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Accurate data shows that higher education can prop up the economy

Paul Newman

December 11, 2013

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Two of the primary areas where data quality can have a true impact on people's lives are improving education and propping up the economy. And according to recent reports, the two are interconnected. By strengthening education - especially higher ed, to be specific - tech innovators can usher in economic growth. If data scientists at colleges and universities are able to strengthen their programs through high-quality data, the effects will trickle down. Schools and societies alike will benefit.

Michigan Live recently explained how this effect could take place at the 15 major universities in the state of Michigan. The presidents of those schools are pushing to boost support from the state by over $100 million over the next three years, and they're armed with a wealth of data to demonstrate the positive effects that such a move will have statewide.

Columnist Tim Skubick reported that according to a data-driven analysis conducted by the university presidents, 120,000 people work at those state schools, pouring $12.2 billion into the state's economy. That's almost as many as work in the auto industry (150,000). In addition, enrollment at those schools is up 4 percent, and graduation has risen 13 percent. That's led to quantifiable economic gain - if you count all students plus the 1.3 million college graduates still living in the state, they spend $47 billion each year.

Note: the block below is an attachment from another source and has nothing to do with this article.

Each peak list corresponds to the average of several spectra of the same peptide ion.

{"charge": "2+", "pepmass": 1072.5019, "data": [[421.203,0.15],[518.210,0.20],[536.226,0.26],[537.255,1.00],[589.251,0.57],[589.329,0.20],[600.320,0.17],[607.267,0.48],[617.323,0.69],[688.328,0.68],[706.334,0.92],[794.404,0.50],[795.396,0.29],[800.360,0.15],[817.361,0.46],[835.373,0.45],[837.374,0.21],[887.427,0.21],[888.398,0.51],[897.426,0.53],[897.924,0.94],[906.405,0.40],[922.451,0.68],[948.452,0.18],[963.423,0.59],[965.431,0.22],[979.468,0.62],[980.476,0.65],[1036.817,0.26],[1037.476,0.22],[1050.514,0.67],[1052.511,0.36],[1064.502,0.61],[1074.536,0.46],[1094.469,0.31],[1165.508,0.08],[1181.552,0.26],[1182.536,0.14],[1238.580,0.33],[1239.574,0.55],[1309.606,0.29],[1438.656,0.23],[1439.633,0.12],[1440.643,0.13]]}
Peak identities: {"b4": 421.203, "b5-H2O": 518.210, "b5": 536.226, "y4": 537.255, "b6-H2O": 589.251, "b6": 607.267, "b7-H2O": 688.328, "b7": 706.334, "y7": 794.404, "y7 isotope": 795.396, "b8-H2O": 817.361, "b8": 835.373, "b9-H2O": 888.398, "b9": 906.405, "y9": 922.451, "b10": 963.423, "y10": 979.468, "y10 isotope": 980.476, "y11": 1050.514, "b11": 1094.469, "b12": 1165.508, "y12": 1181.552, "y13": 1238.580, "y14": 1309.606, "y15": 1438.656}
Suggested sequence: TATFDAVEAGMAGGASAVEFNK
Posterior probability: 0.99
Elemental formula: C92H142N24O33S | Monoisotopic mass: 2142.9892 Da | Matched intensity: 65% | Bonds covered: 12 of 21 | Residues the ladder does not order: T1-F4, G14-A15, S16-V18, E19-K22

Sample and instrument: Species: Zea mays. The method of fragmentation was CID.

The presidents assert that if the state invests more in public higher ed, those returns will be even greater in the years to come.

"All eyes are on this governor and his budget director," Skubick writes. "If they low-ball the budget increase and suggest a figure well below the $100 million mark, it's unlikely lawmakers will take the lead to boost it. In fact some legislators want to slice it even more. If lawmakers and the governor truly believe higher ed can grow the economy, and the data supports that, the college presidents must be thinking it's put-up or shut-up time."

This is data quality in action. If leaders in higher education are able to put together convincing information about their schools - how many they're enrolling, how many they're graduating and what tangible economic effect they all have - they can make their case for a brighter tomorrow. But that information must be accurate. Quality is the starting point from which a series of beneficial changes can be made.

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